The market has responded well. The commentators have responded well. It has been seen to be a prudential, sensible exercise in economic management. Of course, it takes place against an environment in which the economic fundamentals in this country are such as to give us all enormous confidence that this situation can be sustained. We have an economy growing at five per cent at the moment—and certainly going to exceed the budget expectations for growth; we have inflation running at 1.7 per cent; we have unemployment down to 9.5 per cent. We have job growth—376,000 jobs since we were re-elected 15 months ago. We have a four per cent job growth rate, the second fastest in the OECD.

  The environment is good. Do not talk it down. I know it hurts opposition senators. I know it is about the only game they have left in town, with their leader making such a conspicuous fool of himself day after day. They know that if they are to offer the Australian people any kind of credible alternative, they somehow have to dent the credibility of this government. They should not try.

  We know what we are doing. The economy is in good shape. We are acting in a way that is anticipating what of course we know will be an increased pressure on the supply side over the course of the business cycle. We are taking a perfectly sensible, rational, thoughtful and well-judged step at this stage. That is every reason, as a result, for business confidence to be maintained.

Senator HILL —Mr President, I ask a supplementary question. I know that the minister has been distracted of recent times by matters of personal ambition—although, one might say, if his popularity and that of Barry Jones in the Labor succession stakes are both at six per cent, it is hard to see why he, not Barry Jones, deserves the seat. The minister gave a whole series of reasons why the government should not be pushing up interest rates at the moment. Does he not understand that Australia has among the highest prime bank rates in the world—higher than those in Austria, Britain, Canada, Denmark, France, Germany, Holland, Italy, Japan, Spain, Switzerland and the United States? Does the minister not understand that out in the market place small business is already paying extremely high interest rates? He is seemingly arguing today that there is no real reason why his government had to push them up even further. Why does the government not start to understand some of the practical realities of business?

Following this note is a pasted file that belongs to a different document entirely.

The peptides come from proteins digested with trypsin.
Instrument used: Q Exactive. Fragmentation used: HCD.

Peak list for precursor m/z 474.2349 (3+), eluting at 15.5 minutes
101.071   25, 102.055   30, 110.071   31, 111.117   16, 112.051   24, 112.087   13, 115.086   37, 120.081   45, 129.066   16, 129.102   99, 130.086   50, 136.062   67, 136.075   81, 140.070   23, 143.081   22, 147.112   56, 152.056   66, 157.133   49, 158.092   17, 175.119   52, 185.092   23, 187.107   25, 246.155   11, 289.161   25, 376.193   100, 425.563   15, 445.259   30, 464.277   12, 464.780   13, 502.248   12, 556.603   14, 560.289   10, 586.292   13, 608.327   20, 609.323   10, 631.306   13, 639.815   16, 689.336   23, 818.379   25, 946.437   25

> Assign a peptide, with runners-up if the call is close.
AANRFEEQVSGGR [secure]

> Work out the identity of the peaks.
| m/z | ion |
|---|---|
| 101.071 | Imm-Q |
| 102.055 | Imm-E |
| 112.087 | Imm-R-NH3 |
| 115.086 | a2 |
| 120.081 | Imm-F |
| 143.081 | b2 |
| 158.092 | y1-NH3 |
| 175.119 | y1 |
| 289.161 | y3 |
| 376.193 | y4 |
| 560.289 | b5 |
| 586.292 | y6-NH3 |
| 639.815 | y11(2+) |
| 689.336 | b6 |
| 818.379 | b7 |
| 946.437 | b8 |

Senator GARETH EVANS —The Australian economy has always been structured a little differently from those that Senator Hill refers to. The truth of the matter is that in this country, for as long as anyone can remember—including through all the dark years of the management of those opposite—interest rates have always been significantly higher than in many other countries because we have always been a mainstream significant capital importer; and it has been part of the structure of the economy to require that at base levels. The important thing to realise is that those levels that apply at the moment, as I said in answer to the initial question, are at the lowest they have been for 20 years. That is the level at which we expect them to be sustained in the future.

  As to the other matter that was raised, it is not the case that I am feeling distracted at the moment; it is the case that I am feeling a little lonely. Kathy Sullivan, Bronwyn Bishop, Allan Rocher and Fred Chaney have gone down. I have been missing them a little, particularly since they have been so successful. That is one of the reasons I am contemplating it.